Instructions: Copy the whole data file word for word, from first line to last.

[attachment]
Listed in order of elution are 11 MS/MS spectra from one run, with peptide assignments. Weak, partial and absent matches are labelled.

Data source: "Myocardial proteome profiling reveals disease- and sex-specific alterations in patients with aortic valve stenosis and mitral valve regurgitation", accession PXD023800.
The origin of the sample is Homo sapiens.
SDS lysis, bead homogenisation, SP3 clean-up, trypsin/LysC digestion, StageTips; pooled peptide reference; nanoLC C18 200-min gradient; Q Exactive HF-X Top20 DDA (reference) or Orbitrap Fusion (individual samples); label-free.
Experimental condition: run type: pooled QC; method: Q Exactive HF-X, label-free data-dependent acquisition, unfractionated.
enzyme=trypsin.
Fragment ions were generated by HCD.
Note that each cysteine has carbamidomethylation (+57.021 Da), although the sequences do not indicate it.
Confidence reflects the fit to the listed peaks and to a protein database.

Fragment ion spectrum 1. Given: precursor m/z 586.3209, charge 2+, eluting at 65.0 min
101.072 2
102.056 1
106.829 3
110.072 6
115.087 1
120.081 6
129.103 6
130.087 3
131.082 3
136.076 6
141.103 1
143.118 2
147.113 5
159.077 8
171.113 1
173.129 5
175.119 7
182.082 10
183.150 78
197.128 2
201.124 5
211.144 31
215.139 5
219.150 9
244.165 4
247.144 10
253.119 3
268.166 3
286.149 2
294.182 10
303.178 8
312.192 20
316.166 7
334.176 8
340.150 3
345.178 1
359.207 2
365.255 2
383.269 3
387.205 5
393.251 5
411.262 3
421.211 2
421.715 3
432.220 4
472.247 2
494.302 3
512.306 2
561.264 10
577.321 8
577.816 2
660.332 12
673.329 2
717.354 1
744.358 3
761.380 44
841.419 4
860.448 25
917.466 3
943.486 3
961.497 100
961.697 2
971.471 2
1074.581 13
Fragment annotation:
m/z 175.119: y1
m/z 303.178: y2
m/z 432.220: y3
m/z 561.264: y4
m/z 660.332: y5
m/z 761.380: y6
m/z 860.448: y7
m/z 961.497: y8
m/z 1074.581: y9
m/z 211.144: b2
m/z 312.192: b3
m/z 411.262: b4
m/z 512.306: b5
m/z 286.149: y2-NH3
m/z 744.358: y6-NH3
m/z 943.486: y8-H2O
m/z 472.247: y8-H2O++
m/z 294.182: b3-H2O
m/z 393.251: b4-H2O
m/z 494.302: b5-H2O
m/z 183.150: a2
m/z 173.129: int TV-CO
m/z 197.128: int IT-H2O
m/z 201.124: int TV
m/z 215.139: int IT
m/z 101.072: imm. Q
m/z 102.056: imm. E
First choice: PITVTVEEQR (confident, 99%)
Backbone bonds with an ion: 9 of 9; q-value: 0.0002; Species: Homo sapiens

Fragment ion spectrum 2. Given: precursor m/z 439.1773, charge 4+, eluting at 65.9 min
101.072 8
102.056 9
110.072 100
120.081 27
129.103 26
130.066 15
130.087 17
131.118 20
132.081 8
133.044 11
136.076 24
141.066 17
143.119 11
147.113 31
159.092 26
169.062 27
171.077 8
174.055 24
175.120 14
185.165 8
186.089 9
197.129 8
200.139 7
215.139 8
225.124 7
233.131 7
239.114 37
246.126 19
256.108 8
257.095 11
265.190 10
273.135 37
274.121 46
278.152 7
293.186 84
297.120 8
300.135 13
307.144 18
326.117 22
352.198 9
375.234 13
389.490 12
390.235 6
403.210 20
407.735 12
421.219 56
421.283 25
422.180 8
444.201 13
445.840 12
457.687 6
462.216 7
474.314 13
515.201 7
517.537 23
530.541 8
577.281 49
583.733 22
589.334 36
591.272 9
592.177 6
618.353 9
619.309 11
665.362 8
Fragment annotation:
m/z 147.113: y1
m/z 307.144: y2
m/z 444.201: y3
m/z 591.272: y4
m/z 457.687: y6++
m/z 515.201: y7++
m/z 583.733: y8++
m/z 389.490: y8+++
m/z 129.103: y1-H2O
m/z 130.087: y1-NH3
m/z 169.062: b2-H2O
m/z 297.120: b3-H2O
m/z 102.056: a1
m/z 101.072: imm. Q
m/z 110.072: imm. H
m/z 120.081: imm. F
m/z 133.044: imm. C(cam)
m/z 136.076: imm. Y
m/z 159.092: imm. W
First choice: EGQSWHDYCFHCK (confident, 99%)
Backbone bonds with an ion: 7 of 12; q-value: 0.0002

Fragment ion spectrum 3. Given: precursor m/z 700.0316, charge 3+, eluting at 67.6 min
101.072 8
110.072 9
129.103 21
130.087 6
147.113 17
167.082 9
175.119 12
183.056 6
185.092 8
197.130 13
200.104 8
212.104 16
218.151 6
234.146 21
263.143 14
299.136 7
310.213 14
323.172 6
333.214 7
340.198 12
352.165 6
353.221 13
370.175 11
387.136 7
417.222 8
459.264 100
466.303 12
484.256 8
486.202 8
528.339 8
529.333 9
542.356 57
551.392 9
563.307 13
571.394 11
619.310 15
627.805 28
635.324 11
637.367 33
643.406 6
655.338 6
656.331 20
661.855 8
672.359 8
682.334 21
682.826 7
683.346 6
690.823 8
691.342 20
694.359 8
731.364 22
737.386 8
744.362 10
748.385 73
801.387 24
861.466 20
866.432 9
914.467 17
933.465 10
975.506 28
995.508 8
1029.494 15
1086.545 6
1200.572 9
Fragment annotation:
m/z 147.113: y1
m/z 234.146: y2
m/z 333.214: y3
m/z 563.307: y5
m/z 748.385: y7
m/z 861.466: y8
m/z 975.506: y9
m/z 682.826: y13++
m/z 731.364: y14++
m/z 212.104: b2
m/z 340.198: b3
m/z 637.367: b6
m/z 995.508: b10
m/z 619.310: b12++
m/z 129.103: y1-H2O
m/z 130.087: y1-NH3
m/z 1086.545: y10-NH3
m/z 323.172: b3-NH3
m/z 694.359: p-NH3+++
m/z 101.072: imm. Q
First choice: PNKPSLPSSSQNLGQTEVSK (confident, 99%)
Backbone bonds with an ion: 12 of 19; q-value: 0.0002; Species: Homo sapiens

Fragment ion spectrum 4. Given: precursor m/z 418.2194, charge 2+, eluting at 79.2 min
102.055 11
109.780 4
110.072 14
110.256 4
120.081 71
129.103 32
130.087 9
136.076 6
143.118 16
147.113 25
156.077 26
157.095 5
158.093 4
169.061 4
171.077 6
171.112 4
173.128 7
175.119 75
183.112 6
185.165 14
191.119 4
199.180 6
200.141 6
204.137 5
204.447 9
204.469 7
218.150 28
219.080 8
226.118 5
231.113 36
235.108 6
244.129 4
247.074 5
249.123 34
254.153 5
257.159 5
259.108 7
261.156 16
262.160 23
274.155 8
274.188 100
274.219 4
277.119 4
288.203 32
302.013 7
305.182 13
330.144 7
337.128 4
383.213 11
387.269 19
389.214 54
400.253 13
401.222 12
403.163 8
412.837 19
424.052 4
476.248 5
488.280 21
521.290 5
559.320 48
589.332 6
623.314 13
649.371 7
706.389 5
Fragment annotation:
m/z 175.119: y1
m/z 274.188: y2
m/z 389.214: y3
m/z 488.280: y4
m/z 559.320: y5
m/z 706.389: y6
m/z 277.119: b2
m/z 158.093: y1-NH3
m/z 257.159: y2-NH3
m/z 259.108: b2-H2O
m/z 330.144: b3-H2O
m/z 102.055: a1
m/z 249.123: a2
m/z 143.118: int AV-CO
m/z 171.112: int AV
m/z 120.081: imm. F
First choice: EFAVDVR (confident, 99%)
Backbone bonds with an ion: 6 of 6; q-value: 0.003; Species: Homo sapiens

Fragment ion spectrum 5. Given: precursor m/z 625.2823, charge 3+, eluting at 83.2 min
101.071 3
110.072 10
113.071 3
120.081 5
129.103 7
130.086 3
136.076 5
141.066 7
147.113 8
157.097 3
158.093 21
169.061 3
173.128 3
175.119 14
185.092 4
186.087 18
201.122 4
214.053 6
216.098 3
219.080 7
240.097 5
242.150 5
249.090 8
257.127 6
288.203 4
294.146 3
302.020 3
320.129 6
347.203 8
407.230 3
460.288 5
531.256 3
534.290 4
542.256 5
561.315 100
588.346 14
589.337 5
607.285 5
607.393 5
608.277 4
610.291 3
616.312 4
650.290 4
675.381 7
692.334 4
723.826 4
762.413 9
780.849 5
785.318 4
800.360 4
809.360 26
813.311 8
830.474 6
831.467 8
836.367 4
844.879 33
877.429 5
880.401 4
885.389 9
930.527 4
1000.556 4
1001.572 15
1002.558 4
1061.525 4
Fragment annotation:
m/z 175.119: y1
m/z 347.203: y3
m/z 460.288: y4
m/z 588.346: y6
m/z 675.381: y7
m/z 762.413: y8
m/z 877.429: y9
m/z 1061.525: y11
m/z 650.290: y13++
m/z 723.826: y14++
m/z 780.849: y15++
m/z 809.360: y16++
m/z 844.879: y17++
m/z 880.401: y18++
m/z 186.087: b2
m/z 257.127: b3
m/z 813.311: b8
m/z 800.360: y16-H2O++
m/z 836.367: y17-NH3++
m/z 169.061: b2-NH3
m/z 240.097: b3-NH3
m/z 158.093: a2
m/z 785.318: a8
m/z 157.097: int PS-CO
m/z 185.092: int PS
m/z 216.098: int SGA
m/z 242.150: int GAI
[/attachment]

Listed in order of elution are 11 MS/MS spectra from one run, with peptide assignments. Weak, partial and absent matches are labelled.

Data source: "Myocardial proteome profiling reveals disease- and sex-specific alterations in patients with aortic valve stenosis and mitral valve regurgitation", accession PXD023800.
The origin of the sample is Homo sapiens.
SDS lysis, bead homogenisation, SP3 clean-up, trypsin/LysC digestion, StageTips; pooled peptide reference; nanoLC C18 200-min gradient; Q Exactive HF-X Top20 DDA (reference) or Orbitrap Fusion (individual samples); label-free.
Experimental condition: run type: pooled QC; method: Q Exactive HF-X, label-free data-dependent acquisition, unfractionated.
enzyme=trypsin.
Fragment ions were generated by HCD.
Note that each cysteine has carbamidomethylation (+57.021 Da), although the sequences do not indicate it.
Confidence reflects the fit to the listed peaks and to a protein database.

Fragment ion spectrum 1. Given: precursor m/z 586.3209, charge 2+, eluting at 65.0 min
101.072 2
102.056 1
106.829 3
110.072 6
115.087 1
120.081 6
129.103 6
130.087 3
131.082 3
136.076 6
141.103 1
143.118 2
147.113 5
159.077 8
171.113 1
173.129 5
175.119 7
182.082 10
183.150 78
197.128 2
201.124 5
211.144 31
215.139 5
219.150 9
244.165 4
247.144 10
253.119 3
268.166 3
286.149 2
294.182 10
303.178 8
312.192 20
316.166 7
334.176 8
340.150 3
345.178 1
359.207 2
365.255 2
383.269 3
387.205 5
393.251 5
411.262 3
421.211 2
421.715 3
432.220 4
472.247 2
494.302 3
512.306 2
561.264 10
577.321 8
577.816 2
660.332 12
673.329 2
717.354 1
744.358 3
761.380 44
841.419 4
860.448 25
917.466 3
943.486 3
961.497 100
961.697 2
971.471 2
1074.581 13
Fragment annotation:
m/z 175.119: y1
m/z 303.178: y2
m/z 432.220: y3
m/z 561.264: y4
m/z 660.332: y5
m/z 761.380: y6
m/z 860.448: y7
m/z 961.497: y8
m/z 1074.581: y9
m/z 211.144: b2
m/z 312.192: b3
m/z 411.262: b4
m/z 512.306: b5
m/z 286.149: y2-NH3
m/z 744.358: y6-NH3
m/z 943.486: y8-H2O
m/z 472.247: y8-H2O++
m/z 294.182: b3-H2O
m/z 393.251: b4-H2O
m/z 494.302: b5-H2O
m/z 183.150: a2
m/z 173.129: int TV-CO
m/z 197.128: int IT-H2O
m/z 201.124: int TV
m/z 215.139: int IT
m/z 101.072: imm. Q
m/z 102.056: imm. E
First choice: PITVTVEEQR (confident, 99%)
Backbone bonds with an ion: 9 of 9; q-value: 0.0002; Species: Homo sapiens

Fragment ion spectrum 2. Given: precursor m/z 439.1773, charge 4+, eluting at 65.9 min
101.072 8
102.056 9
110.072 100
120.081 27
129.103 26
130.066 15
130.087 17
131.118 20
132.081 8
133.044 11
136.076 24
141.066 17
143.119 11
147.113 31
159.092 26
169.062 27
171.077 8
174.055 24
175.120 14
185.165 8
186.089 9
197.129 8
200.139 7
215.139 8
225.124 7
233.131 7
239.114 37
246.126 19
256.108 8
257.095 11
265.190 10
273.135 37
274.121 46
278.152 7
293.186 84
297.120 8
300.135 13
307.144 18
326.117 22
352.198 9
375.234 13
389.490 12
390.235 6
403.210 20
407.735 12
421.219 56
421.283 25
422.180 8
444.201 13
445.840 12
457.687 6
462.216 7
474.314 13
515.201 7
517.537 23
530.541 8
577.281 49
583.733 22
589.334 36
591.272 9
592.177 6
618.353 9
619.309 11
665.362 8
Fragment annotation:
m/z 147.113: y1
m/z 307.144: y2
m/z 444.201: y3
m/z 591.272: y4
m/z 457.687: y6++
m/z 515.201: y7++
m/z 583.733: y8++
m/z 389.490: y8+++
m/z 129.103: y1-H2O
m/z 130.087: y1-NH3
m/z 169.062: b2-H2O
m/z 297.120: b3-H2O
m/z 102.056: a1
m/z 101.072: imm. Q
m/z 110.072: imm. H
m/z 120.081: imm. F
m/z 133.044: imm. C(cam)
m/z 136.076: imm. Y
m/z 159.092: imm. W
First choice: EGQSWHDYCFHCK (confident, 99%)
Backbone bonds with an ion: 7 of 12; q-value: 0.0002

Fragment ion spectrum 3. Given: precursor m/z 700.0316, charge 3+, eluting at 67.6 min
101.072 8
110.072 9
129.103 21
130.087 6
147.113 17
167.082 9
175.119 12
183.056 6
185.092 8
197.130 13
200.104 8
212.104 16
218.151 6
234.146 21
263.143 14
299.136 7
310.213 14
323.172 6
333.214 7
340.198 12
352.165 6
353.221 13
370.175 11
387.136 7
417.222 8
459.264 100
466.303 12
484.256 8
486.202 8
528.339 8
529.333 9
542.356 57
551.392 9
563.307 13
571.394 11
619.310 15
627.805 28
635.324 11
637.367 33
643.406 6
655.338 6
656.331 20
661.855 8
672.359 8
682.334 21
682.826 7
683.346 6
690.823 8
691.342 20
694.359 8
731.364 22
737.386 8
744.362 10
748.385 73
801.387 24
861.466 20
866.432 9
914.467 17
933.465 10
975.506 28
995.508 8
1029.494 15
1086.545 6
1200.572 9
Fragment annotation:
m/z 147.113: y1
m/z 234.146: y2
m/z 333.214: y3
m/z 563.307: y5
m/z 748.385: y7
m/z 861.466: y8
m/z 975.506: y9
m/z 682.826: y13++
m/z 731.364: y14++
m/z 212.104: b2
m/z 340.198: b3
m/z 637.367: b6
m/z 995.508: b10
m/z 619.310: b12++
m/z 129.103: y1-H2O
m/z 130.087: y1-NH3
m/z 1086.545: y10-NH3
m/z 323.172: b3-NH3
m/z 694.359: p-NH3+++
m/z 101.072: imm. Q
First choice: PNKPSLPSSSQNLGQTEVSK (confident, 99%)
Backbone bonds with an ion: 12 of 19; q-value: 0.0002; Species: Homo sapiens

Fragment ion spectrum 4. Given: precursor m/z 418.2194, charge 2+, eluting at 79.2 min
102.055 11
109.780 4
110.072 14
110.256 4
120.081 71
129.103 32
130.087 9
136.076 6
143.118 16
147.113 25
156.077 26
157.095 5
158.093 4
169.061 4
171.077 6
171.112 4
173.128 7
175.119 75
183.112 6
185.165 14
191.119 4
199.180 6
200.141 6
204.137 5
204.447 9
204.469 7
218.150 28
219.080 8
226.118 5
231.113 36
235.108 6
244.129 4
247.074 5
249.123 34
254.153 5
257.159 5
259.108 7
261.156 16
262.160 23
274.155 8
274.188 100
274.219 4
277.119 4
288.203 32
302.013 7
305.182 13
330.144 7
337.128 4
383.213 11
387.269 19
389.214 54
400.253 13
401.222 12
403.163 8
412.837 19
424.052 4
476.248 5
488.280 21
521.290 5
559.320 48
589.332 6
623.314 13
649.371 7
706.389 5
Fragment annotation:
m/z 175.119: y1
m/z 274.188: y2
m/z 389.214: y3
m/z 488.280: y4
m/z 559.320: y5
m/z 706.389: y6
m/z 277.119: b2
m/z 158.093: y1-NH3
m/z 257.159: y2-NH3
m/z 259.108: b2-H2O
m/z 330.144: b3-H2O
m/z 102.055: a1
m/z 249.123: a2
m/z 143.118: int AV-CO
m/z 171.112: int AV
m/z 120.081: imm. F
First choice: EFAVDVR (confident, 99%)
Backbone bonds with an ion: 6 of 6; q-value: 0.003; Species: Homo sapiens

Fragment ion spectrum 5. Given: precursor m/z 625.2823, charge 3+, eluting at 83.2 min
101.071 3
110.072 10
113.071 3
120.081 5
129.103 7
130.086 3
136.076 5
141.066 7
147.113 8
157.097 3
158.093 21
169.061 3
173.128 3
175.119 14
185.092 4
186.087 18
201.122 4
214.053 6
216.098 3
219.080 7
240.097 5
242.150 5
249.090 8
257.127 6
288.203 4
294.146 3
302.020 3
320.129 6
347.203 8
407.230 3
460.288 5
531.256 3
534.290 4
542.256 5
561.315 100
588.346 14
589.337 5
607.285 5
607.393 5
608.277 4
610.291 3
616.312 4
650.290 4
675.381 7
692.334 4
723.826 4
762.413 9
780.849 5
785.318 4
800.360 4
809.360 26
813.311 8
830.474 6
831.467 8
836.367 4
844.879 33
877.429 5
880.401 4
885.389 9
930.527 4
1000.556 4
1001.572 15
1002.558 4
1061.525 4
Fragment annotation:
m/z 175.119: y1
m/z 347.203: y3
m/z 460.288: y4
m/z 588.346: y6
m/z 675.381: y7
m/z 762.413: y8
m/z 877.429: y9
m/z 1061.525: y11
m/z 650.290: y13++
m/z 723.826: y14++
m/z 780.849: y15++
m/z 809.360: y16++
m/z 844.879: y17++
m/z 880.401: y18++
m/z 186.087: b2
m/z 257.127: b3
m/z 813.311: b8
m/z 800.360: y16-H2O++
m/z 836.367: y17-NH3++
m/z 169.061: b2-NH3
m/z 240.097: b3-NH3
m/z 158.093: a2
m/z 785.318: a8
m/z 157.097: int PS-CO
m/z 185.092: int PS
m/z 216.098: int SGA
m/z 242.150: int GAI